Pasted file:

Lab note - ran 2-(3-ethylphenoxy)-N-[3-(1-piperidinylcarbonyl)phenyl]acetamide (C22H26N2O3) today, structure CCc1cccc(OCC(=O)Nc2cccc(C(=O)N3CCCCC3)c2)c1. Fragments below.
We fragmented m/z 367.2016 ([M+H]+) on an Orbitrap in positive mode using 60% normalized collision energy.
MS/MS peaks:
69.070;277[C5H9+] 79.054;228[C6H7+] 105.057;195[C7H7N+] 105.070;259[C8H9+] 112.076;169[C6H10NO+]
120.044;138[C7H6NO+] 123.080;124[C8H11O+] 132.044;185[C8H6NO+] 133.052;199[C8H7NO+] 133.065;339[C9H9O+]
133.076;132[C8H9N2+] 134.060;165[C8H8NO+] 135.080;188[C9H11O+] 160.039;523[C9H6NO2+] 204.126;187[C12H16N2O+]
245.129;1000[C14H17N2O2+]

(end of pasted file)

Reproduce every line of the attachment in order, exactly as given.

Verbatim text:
Lab note - ran 2-(3-ethylphenoxy)-N-[3-(1-piperidinylcarbonyl)phenyl]acetamide (C22H26N2O3) today, structure CCc1cccc(OCC(=O)Nc2cccc(C(=O)N3CCCCC3)c2)c1. Fragments below.
We fragmented m/z 367.2016 ([M+H]+) on an Orbitrap in positive mode using 60% normalized collision energy.
MS/MS peaks:
69.070;277[C5H9+] 79.054;228[C6H7+] 105.057;195[C7H7N+] 105.070;259[C8H9+] 112.076;169[C6H10NO+]
120.044;138[C7H6NO+] 123.080;124[C8H11O+] 132.044;185[C8H6NO+] 133.052;199[C8H7NO+] 133.065;339[C9H9O+]
133.076;132[C8H9N2+] 134.060;165[C8H8NO+] 135.080;188[C9H11O+] 160.039;523[C9H6NO2+] 204.126;187[C12H16N2O+]
245.129;1000[C14H17N2O2+]